Fortunately, several smart innovators have picked up on this trend and developed new shoe concepts that tackle these urbanization effects. The following four examples prove how clever design can take a step in the right direction.

Muro.Exe – Interdisciplinary concept sneakers made from architectural materials

Small Spanish design studio Muro.Exe claims to design and produce the best urban sneakers for everyday wear on planet Earth – and its surroundings. While this might be overshooting the mark a little, their human footwear is pretty close to perfect. Unhappy with the technical standards of “urban” or fashion sneakers, when compared to high-performance pro sports models, the people behind the brand created a new concept from scratch to reinvent footwear from the ground up. To this end, they assembled a cross-disciplinary team that would guarantee out-of-the-(shoe)-box thinking: None of the specialists involved had ever worked on footwear before. So, while a biomechanical engineer dealt with the fundamental health aspects of shoe design, an industrial designer, a video game designer, a materials engineer, and an illustrator (the so-called design council) came up with an impressively innovative model that delights feet, spine, and eyes alike. The shoe’s completely waterproof upper is made from architectural insulation material while its foam and recycled rubber insole boasts a cushioning and absorption system designed for rock-hard surfaces like concrete. For easy grip and to strengthen each pressure point, the polyurethane sole has a unique texture. Not to forget the shoe’s other qualities: a great look, lightweight and comfortable wear, and affordable pricing thanks to local production and online-only sales. Did we mention it was pretty close to perfect?

OAT: Blooming marvelous

Trainers that wear out too quickly not only put a strain on our purse, but also burden the environment, especially when toxic materials are involved. Faced with this pressing issue, the innovative Dutch designers at OAT came up with a 100 % biodegradable model for conscious urbanites. Based on a blend of natural materials – think hemp, organic cotton, and cork – mixed with certified biodegradable plastics, even end-of-life sneakers have their use: Wearers are encouraged to bury their discarded favorites in the ground and wait for cycle of life to restart as all models come with a sheet of wildflower mix inside the tongue to give these non-polluting shoes a new and blooming lease of life. And since an environmental outlook is something you can learn from the first step, OAT just launched its OATies line of non-toxic, blossoming baby shoes. Each pair will give rise to a beautiful tree of life for the new arrival – and his sneaker-sporting urban mom.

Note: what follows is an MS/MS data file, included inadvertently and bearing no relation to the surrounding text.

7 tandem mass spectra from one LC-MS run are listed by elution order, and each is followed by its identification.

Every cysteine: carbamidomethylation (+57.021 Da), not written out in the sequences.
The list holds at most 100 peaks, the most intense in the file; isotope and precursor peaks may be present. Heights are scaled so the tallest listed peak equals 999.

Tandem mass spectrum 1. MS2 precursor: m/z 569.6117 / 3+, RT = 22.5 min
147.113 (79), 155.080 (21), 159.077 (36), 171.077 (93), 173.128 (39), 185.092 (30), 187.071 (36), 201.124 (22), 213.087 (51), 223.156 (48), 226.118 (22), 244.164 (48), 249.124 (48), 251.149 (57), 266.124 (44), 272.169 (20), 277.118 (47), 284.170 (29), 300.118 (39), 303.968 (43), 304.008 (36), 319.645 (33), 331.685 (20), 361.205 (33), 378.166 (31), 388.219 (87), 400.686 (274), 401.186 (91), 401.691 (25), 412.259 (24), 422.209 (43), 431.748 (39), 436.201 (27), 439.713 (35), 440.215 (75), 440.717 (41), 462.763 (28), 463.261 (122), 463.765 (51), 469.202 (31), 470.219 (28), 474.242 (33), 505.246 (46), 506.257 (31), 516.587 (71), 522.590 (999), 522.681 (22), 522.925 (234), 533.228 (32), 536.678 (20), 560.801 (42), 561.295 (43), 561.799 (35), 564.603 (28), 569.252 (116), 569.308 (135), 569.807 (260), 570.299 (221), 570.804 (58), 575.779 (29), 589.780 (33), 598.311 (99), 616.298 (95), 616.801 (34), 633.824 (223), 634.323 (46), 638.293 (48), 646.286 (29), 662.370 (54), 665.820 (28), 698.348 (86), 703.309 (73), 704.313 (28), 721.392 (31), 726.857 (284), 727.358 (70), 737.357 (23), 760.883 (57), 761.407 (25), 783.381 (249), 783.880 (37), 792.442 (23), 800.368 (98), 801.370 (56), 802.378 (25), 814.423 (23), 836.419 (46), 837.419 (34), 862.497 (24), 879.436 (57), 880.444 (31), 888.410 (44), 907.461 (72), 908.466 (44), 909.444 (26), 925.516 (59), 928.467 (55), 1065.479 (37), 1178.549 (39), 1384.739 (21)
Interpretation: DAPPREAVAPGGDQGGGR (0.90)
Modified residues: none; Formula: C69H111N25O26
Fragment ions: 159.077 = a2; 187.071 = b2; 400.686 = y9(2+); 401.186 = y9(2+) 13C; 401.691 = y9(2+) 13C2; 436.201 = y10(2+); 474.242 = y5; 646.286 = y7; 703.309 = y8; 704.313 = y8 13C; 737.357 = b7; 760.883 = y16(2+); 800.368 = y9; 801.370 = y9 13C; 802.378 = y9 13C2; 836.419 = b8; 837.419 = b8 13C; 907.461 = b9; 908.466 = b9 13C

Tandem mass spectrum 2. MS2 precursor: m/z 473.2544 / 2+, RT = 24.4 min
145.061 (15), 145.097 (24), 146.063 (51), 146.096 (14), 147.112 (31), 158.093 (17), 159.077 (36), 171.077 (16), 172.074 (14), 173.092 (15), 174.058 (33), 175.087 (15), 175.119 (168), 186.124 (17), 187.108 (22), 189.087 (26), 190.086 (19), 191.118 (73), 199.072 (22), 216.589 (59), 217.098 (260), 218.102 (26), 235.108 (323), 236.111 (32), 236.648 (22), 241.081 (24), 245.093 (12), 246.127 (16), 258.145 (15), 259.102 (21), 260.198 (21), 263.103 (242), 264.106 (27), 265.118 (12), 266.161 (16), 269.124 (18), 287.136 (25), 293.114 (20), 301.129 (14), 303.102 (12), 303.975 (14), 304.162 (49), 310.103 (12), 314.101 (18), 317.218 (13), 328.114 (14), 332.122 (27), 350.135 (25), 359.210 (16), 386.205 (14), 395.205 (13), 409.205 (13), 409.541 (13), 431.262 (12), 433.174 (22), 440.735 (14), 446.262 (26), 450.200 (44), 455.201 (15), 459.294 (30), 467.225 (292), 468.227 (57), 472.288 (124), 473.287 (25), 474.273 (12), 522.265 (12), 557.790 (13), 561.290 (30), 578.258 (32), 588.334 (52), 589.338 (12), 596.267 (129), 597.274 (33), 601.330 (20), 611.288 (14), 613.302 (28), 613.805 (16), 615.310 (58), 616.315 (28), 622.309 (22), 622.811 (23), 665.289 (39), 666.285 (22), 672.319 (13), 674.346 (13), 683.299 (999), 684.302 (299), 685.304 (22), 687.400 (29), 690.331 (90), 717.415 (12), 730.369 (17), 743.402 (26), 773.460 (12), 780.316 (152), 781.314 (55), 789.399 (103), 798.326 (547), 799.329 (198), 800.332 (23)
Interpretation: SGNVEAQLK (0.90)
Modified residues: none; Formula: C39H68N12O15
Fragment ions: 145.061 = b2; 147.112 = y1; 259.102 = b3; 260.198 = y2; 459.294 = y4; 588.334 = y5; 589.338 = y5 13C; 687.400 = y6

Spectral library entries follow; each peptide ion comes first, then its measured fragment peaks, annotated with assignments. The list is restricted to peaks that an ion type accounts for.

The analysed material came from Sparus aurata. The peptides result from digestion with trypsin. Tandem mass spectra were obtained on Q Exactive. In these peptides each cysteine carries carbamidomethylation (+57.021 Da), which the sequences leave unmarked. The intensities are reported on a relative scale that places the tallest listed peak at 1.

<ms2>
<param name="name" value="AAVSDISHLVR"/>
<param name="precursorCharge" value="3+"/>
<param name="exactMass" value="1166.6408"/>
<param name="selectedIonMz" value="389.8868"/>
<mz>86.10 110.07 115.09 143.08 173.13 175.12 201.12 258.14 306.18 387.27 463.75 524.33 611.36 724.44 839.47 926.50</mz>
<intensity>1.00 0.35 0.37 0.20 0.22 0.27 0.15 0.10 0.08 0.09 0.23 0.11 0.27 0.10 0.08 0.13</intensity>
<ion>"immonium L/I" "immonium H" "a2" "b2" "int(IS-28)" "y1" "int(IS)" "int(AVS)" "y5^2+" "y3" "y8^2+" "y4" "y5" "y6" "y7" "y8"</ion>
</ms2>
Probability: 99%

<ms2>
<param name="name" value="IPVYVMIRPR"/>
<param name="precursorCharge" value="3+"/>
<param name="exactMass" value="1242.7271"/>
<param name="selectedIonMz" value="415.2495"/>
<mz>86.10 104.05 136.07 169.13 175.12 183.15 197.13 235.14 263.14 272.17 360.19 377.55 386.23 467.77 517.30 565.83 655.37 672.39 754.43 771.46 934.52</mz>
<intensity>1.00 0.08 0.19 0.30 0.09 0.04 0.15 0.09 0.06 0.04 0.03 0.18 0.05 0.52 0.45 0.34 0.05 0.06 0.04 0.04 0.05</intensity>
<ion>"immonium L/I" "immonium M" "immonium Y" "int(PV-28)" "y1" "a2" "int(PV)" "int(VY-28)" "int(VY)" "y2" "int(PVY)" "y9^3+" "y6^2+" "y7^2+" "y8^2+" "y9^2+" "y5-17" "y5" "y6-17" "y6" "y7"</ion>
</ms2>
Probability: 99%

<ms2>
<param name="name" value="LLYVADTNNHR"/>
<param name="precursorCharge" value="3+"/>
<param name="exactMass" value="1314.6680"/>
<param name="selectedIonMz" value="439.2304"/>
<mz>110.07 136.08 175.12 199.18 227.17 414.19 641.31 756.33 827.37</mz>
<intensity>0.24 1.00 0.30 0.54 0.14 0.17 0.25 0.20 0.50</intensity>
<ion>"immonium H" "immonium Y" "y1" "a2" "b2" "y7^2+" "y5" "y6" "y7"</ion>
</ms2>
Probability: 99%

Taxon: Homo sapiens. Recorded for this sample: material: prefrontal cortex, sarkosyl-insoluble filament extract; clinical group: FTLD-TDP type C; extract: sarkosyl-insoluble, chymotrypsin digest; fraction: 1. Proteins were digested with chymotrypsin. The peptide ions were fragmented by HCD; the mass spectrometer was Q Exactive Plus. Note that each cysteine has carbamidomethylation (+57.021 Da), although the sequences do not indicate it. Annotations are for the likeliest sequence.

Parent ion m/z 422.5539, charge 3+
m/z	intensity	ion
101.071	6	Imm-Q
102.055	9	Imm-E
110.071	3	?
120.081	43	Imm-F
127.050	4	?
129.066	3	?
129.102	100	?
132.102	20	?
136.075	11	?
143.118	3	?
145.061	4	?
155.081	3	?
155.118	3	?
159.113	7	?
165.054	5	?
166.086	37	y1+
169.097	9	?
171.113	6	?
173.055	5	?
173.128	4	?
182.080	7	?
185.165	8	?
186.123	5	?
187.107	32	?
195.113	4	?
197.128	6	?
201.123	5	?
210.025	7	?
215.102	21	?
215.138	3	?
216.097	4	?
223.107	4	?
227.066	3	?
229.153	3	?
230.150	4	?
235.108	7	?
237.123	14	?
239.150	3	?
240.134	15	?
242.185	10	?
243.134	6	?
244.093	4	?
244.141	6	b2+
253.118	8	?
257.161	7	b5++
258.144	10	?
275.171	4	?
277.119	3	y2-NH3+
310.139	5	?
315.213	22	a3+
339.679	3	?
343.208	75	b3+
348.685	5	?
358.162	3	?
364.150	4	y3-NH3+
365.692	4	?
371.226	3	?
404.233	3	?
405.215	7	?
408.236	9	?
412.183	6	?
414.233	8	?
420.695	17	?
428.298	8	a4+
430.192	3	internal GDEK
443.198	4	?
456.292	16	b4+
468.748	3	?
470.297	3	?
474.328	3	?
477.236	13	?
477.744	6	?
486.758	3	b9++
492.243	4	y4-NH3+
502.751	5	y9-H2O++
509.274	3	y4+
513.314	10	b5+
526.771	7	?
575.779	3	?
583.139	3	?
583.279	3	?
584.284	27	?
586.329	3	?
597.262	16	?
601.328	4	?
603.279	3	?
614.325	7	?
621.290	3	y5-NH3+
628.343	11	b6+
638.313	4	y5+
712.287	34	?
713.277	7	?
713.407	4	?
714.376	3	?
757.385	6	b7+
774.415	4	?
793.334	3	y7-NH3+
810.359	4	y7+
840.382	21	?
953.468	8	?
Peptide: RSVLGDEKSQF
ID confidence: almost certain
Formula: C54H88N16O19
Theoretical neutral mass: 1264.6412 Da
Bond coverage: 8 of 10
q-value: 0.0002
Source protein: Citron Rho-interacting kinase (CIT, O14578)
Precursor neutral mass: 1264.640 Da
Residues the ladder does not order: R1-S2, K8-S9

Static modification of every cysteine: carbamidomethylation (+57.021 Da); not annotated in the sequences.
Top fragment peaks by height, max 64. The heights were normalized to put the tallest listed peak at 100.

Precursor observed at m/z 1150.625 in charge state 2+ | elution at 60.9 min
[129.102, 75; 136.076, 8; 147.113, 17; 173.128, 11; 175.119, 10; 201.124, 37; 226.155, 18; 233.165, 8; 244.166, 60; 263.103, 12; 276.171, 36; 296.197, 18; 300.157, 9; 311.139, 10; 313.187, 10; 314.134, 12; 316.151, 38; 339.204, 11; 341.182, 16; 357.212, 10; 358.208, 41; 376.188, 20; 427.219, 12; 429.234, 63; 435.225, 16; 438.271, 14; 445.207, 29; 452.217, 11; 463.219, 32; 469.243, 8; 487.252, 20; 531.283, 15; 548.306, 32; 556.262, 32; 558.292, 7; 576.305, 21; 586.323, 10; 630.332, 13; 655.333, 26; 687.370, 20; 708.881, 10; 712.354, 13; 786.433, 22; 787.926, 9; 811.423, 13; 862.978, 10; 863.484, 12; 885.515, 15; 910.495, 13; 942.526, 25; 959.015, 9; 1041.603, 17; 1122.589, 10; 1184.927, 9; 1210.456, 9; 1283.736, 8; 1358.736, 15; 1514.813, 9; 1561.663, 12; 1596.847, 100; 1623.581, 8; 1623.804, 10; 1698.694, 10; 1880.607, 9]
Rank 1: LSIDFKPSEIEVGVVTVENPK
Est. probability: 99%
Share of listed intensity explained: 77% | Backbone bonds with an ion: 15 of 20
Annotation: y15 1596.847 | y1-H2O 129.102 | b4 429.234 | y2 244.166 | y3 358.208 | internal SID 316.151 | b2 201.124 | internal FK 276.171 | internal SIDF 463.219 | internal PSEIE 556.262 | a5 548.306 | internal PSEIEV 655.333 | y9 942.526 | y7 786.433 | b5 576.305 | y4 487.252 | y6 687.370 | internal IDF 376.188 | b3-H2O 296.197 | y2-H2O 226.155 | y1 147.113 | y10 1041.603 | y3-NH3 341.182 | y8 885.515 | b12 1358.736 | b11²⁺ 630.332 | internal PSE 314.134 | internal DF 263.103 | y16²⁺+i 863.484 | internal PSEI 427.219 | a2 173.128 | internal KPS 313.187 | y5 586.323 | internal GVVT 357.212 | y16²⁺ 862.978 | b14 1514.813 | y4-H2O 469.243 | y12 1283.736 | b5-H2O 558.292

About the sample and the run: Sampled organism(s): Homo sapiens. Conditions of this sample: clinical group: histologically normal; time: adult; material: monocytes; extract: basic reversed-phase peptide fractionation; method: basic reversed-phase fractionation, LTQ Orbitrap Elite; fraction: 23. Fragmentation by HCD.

Repair it Yourself by Eugenia Morpurgo: a shoe ready to get broken

Industrial shoe-manufacturing is geared towards short lifespans to encourage new purchases. Pre-industrialization, however, most people could only afford one or two pairs during their lifetime, relying on regular repairs and resoling. To break this modern-day vicious circle of shop and discard, young Dutch designer Eugenia Morpurgo created the Repair it Yourself sneakers. To facilitate the repair process, her shoes are not simply stitched or glued together, but feature a reversible connection between the sole and the upper, thus allowing the consumer himself to take charge of the repair process. Each pair also comes with a bespoke repair kit that is suitable for fixing the shoes, but also handy for other repairs around the house. Moving beyond the product itself, the designer has also set up the creative Don`t Run platform, a project designed to involve the consumer in the production and design process.

Sibling Walking Shelters: futuristic shoe trends and tents

Our most out-there urban shoe example comes courtesy of Australian design studio Sibling. With housing costs rising at skyscraper speeds in many cities around the world, we might soon find ourselves in need of a new form of temporary and easy-to-transport overnight shelter.

This is where the Walking Shelter comes into its own, a one-person tent easily stashed away in a pair of sneakers. Stored in the shoe’s integrated net pockets, the shelter expands around the body to form a tent or sleeping bag that uses the human frame as a supporting structure. Already a potential solution for commuters in Asian metropolises who prefer to sleep on their desks instead of going home at night, the Walking Shelter could provide them and others with a portable temporary home. And although these shoes are still in the prototype stages, they certainly hint at intriguing solutions for the independent traveling urbanite.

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Text: Frank R. Schröder
Header image: voth/